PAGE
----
Carnmoney Hill sits at 207 metres above sea level and is steeped in history and folklore.
Its name comes from the Irish Carn Monaidh, meaning ‘cairn of the hill’. There was likely to have been a cairn or stone pile on the hilltop which could place human influence on Carnmoney Hill as far back as the Bronze Age, two thousand years ago. At least two souterrains, man-made underground tunnels,have also been found on the hill; these were probably used as hiding places from the Vikings and other raiders.
The name Dunanney has been translated as Dun Áine meaning ‘Áine’s fort’. Áine was a Celtic sun goddess, associated with fertility of the land.
An Early Christian rath, or fortified settlement, provides evidence of human habitation on the hill some 1,200 years ago. In ancient times, fairs and festivals were held at Dunanney, with wonderful views over Belfast Lough. The fort may date to Celtic times (around 500 BC). There are several other raths that exist in and around Carnmoney Hill.
Carnmoney Hill contains remnants of ancient woodland – a rare and precious habitat. Ancient hedgerows, mostly hawthorn and hazel, form quiet passageways and in the 1800s would have led to isolated farmsteads on the hill. The hedgerows are lined with abundant wildflowers including wood anemone, wood sorrel, bluebells and primroses.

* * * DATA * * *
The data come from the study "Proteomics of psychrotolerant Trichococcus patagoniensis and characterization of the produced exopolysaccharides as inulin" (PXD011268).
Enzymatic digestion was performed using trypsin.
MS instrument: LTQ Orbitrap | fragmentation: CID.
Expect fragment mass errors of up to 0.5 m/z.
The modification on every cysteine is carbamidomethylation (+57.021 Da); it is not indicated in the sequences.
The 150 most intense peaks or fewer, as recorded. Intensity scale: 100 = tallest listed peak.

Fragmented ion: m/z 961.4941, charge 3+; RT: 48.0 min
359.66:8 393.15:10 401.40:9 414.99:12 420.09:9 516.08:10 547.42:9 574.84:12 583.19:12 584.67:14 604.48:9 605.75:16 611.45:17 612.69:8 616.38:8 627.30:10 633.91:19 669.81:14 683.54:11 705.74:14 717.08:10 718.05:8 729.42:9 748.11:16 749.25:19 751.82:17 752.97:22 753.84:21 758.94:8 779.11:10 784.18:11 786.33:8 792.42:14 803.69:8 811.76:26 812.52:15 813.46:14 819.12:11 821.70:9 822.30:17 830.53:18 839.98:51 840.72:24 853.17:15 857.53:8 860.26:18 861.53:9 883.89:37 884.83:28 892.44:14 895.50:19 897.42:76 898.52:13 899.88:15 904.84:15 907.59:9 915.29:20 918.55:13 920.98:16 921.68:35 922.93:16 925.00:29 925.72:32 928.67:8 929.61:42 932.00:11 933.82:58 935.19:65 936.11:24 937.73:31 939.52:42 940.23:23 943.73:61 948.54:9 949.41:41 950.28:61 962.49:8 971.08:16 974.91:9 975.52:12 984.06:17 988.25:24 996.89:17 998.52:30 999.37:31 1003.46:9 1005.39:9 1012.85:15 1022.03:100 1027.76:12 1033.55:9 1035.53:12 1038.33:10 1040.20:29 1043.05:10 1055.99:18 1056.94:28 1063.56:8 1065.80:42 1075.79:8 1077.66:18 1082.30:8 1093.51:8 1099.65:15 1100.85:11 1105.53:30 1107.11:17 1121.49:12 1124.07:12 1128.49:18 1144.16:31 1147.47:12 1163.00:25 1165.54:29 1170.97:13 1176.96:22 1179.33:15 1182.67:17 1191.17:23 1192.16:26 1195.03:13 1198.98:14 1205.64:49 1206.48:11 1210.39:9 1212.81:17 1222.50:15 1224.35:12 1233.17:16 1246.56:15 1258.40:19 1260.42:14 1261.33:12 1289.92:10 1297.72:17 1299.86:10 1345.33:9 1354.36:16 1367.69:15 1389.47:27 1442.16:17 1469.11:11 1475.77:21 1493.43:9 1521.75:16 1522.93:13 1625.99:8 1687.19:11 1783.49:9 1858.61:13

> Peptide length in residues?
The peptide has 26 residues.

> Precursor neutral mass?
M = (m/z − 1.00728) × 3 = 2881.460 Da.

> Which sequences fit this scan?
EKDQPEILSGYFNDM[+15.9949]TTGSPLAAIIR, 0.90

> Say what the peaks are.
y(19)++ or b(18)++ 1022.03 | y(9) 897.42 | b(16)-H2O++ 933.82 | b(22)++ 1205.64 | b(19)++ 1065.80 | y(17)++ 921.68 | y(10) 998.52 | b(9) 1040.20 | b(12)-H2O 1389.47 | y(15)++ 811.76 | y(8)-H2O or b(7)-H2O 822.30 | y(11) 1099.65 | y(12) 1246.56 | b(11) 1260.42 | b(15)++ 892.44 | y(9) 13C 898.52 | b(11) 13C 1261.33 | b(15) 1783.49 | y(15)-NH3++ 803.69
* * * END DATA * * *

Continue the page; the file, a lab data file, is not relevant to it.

Carnmoney is rich in limestone, which was once quarried and processed in kilns. The end product, lime, was much sought after. It was used to improve the nearby upland meadows for cattle grazing and in mortar for building. There are the remains of at least two lime kilns at Carnmoney Hill.
Arguably, one of the most amazing facts about Carnmoney Hill is that this modest mound can lay claim to being the place where, in 1910, Lilian Bland, flew a bi-plane for one quarter of a mile, making her the first woman in the world to build and fly her own plane. Lilian, who lived locally, designed and built her plane and christened it the Mayfly – as in ‘may fly, may not fly’.